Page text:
The art of ‘The Conversation’

convo

Watched The Conversation this morning. Had forgotten just how great it is, and forgotten the twist too, which helps.

Francis Ford Coppola squeezes in a top little flick in between The Godfather and its sequel, with stalwart character actor Gene Hackman again showing his oats where better paid, bigger name stars would be tying themselves up in clichés. As troubled surveillance expert Harry Caul, who slowly comes to believe that doing his job well and to a high professional standard just might not be enough, he draws just enough interest in the character from the audience, but without drowning him in ‘quirkiness’ or ‘lovability’. Harry Caul isn’t necessarily a likable character, he’s no hero, but nor is he a villain. He’s a technician, a craftsman, a man who keeps himself to himself, doesn’t boast (but who also clearly takes silent pride in his talents being recognised), someone who finds relationships difficult to maintain and trust hard to come by. And Hackman nails him.

The supporting cast is also very good – John Cazale, Frederic Forrest, Cindy Williams, Teri Garr, Elizabeth MacRae, Allen Garfield, Harrison Ford and the rest all perform faultlessly, and all are excellently served by the technical side of the production, such as Walter Murch and the rest of the sound department, and the cinematography team. I didn’t realise that the opening scene on the square had been photographed by Haskell Medium Cool Wexler – but it makes sense, given how natural and unchoreographed all the action down there feels as the focus of camera slowly creeps down, just sucking in whatever unfolds, and somehow tricking the viewer’s eye into spotting things that are seemingly random. The rest of the cinematography, by Bill Butler, is no less well crafted, and there are some memorable visual moments, such as the sequence in the bathroom of the Jack Tar Hotel, pulling in closer and closer to Harry Caul as he listens intently to what is happening next door, desperate for both vindication of his worst fears and to be proven wrong, reflecting the very opening scene. And of course there is the famous ‘security camera pan’ shot which closes the movie. Definitely a film which demonstrates there’s more to Bill Butler than his journeyman CV might otherwise suggest (Rocky II/Rocky III/Rocky IV, Flipper, Beethoven’s 2nd, Cop And ½, Hot Shots!, Anaconda…).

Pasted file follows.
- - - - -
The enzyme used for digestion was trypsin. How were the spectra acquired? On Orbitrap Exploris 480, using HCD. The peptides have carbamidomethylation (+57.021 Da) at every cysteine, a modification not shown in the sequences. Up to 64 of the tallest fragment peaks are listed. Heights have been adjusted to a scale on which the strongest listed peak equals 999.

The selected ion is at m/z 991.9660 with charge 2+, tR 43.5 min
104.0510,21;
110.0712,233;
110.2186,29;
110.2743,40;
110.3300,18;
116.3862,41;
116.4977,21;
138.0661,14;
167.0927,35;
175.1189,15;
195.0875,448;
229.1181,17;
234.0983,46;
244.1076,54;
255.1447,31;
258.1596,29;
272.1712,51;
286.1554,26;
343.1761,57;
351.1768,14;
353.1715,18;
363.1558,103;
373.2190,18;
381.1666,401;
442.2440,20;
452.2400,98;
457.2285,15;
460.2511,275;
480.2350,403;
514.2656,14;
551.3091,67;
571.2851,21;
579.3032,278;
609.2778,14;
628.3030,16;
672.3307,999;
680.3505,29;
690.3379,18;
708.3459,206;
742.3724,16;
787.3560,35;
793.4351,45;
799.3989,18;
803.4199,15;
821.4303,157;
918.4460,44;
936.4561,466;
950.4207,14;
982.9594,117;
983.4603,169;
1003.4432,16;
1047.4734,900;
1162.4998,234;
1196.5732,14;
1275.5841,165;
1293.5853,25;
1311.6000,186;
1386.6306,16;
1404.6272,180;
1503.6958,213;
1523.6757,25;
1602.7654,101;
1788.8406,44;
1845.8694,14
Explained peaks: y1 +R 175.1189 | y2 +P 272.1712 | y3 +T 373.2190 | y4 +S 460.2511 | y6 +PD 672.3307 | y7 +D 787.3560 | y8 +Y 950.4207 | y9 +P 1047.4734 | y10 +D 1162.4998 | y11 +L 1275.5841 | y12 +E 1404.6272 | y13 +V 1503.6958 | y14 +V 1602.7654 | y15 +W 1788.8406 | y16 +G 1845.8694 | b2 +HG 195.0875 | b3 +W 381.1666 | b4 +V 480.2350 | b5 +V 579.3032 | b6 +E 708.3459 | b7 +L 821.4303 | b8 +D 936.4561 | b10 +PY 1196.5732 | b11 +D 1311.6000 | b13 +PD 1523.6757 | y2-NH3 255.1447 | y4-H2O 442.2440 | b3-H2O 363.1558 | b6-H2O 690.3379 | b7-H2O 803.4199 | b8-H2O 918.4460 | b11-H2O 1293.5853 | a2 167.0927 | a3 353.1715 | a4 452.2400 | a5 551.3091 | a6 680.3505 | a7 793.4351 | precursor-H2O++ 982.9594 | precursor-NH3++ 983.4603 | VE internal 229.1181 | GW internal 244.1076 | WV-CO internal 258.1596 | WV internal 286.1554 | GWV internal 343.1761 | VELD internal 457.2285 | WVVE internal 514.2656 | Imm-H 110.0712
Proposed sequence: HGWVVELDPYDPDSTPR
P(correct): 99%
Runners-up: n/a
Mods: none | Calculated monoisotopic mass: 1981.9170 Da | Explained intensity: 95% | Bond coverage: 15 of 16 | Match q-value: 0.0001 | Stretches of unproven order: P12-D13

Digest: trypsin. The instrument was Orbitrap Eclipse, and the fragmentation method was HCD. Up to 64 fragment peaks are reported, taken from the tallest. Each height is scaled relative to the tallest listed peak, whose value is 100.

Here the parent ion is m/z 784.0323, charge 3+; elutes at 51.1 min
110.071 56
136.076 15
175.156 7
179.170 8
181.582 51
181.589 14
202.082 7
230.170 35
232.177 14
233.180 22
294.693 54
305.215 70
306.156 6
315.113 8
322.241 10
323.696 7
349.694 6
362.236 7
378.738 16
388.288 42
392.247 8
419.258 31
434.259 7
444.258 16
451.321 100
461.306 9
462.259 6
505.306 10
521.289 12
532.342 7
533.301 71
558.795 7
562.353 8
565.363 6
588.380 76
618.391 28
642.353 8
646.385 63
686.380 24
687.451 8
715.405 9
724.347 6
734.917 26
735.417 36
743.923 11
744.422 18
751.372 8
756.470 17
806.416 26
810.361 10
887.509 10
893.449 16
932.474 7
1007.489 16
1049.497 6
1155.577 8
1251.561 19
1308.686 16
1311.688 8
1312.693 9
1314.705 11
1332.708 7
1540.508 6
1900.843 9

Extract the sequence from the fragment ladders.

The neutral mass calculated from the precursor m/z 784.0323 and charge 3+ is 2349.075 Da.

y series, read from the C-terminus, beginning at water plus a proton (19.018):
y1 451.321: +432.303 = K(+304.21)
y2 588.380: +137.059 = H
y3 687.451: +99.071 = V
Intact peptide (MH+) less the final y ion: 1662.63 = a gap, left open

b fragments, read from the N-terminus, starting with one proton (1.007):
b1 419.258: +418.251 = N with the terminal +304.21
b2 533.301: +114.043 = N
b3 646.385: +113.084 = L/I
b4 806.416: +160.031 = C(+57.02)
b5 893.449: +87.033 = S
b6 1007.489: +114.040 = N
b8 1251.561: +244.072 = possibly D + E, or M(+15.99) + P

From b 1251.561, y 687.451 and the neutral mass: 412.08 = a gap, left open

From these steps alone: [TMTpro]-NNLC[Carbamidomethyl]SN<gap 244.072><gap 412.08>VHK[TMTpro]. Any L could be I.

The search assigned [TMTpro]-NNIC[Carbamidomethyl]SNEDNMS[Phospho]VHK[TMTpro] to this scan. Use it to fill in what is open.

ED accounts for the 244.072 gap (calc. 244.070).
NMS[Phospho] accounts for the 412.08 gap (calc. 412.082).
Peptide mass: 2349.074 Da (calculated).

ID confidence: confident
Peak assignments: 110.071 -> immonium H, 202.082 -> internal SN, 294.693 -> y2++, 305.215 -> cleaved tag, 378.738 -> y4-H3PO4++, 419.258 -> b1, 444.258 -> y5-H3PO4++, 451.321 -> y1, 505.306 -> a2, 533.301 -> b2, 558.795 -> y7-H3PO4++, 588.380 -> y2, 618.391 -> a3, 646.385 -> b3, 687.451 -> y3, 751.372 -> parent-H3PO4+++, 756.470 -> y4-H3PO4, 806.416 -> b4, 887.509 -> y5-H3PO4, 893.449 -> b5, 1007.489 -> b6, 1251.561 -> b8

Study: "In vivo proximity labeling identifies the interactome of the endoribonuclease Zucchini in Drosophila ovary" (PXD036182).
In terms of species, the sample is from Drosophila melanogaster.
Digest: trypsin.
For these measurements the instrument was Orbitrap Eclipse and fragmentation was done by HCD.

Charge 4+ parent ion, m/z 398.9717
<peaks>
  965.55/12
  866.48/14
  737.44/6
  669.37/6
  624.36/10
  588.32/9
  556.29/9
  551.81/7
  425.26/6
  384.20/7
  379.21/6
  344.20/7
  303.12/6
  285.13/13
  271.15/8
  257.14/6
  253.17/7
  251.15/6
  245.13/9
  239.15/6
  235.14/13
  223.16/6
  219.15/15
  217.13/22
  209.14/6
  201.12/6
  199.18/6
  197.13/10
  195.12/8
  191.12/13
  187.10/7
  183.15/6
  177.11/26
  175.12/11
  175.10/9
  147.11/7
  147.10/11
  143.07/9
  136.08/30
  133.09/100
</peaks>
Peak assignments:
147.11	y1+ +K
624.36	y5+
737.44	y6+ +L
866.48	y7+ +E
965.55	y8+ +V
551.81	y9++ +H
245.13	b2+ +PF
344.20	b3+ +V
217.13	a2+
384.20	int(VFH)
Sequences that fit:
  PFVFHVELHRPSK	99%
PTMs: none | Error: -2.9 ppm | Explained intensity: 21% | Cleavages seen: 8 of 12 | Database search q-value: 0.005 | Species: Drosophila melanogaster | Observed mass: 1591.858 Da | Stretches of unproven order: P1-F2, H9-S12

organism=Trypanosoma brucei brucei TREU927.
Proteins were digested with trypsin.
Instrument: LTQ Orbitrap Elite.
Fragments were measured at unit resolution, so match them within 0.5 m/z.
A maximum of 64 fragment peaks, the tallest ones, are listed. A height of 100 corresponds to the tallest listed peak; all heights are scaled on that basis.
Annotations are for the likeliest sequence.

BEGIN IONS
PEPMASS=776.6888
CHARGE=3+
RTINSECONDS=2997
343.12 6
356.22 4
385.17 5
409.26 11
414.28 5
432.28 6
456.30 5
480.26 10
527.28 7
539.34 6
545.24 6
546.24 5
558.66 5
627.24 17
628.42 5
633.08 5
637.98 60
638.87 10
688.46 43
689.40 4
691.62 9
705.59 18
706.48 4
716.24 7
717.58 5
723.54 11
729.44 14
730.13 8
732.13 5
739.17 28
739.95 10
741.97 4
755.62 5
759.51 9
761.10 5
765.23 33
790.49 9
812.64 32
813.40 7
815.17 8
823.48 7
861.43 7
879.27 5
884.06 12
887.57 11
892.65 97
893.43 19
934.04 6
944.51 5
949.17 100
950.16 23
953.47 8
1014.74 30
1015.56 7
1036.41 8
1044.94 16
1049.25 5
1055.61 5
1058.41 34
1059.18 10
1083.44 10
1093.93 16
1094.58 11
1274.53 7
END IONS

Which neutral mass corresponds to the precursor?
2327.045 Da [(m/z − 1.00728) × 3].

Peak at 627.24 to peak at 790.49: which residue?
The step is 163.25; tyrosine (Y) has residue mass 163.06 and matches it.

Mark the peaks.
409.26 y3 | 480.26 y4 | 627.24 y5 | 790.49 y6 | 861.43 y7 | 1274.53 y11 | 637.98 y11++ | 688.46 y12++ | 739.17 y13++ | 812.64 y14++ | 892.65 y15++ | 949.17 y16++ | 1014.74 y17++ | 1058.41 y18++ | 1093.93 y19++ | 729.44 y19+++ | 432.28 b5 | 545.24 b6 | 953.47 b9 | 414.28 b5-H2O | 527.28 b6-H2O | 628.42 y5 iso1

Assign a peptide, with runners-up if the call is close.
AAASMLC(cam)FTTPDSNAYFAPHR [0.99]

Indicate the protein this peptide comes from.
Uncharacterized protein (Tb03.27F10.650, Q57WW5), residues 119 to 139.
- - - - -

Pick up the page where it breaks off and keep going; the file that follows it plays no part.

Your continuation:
In all, a punchy and tight little flick that easily slides into the atmosphere of its day – paranoia, mistrust of institutions, corporations and politicians, Watergate, technocracy – but it also stands tall as a work of art on its own terms too.

Six Of The Best

Some more films with similar themes or tone

  1. Klute
  2. The Parallax View
  3. All The President’s Men
  4. The Ipress File
  5. Defence Of The Realm
  6. Three Days Of The Condor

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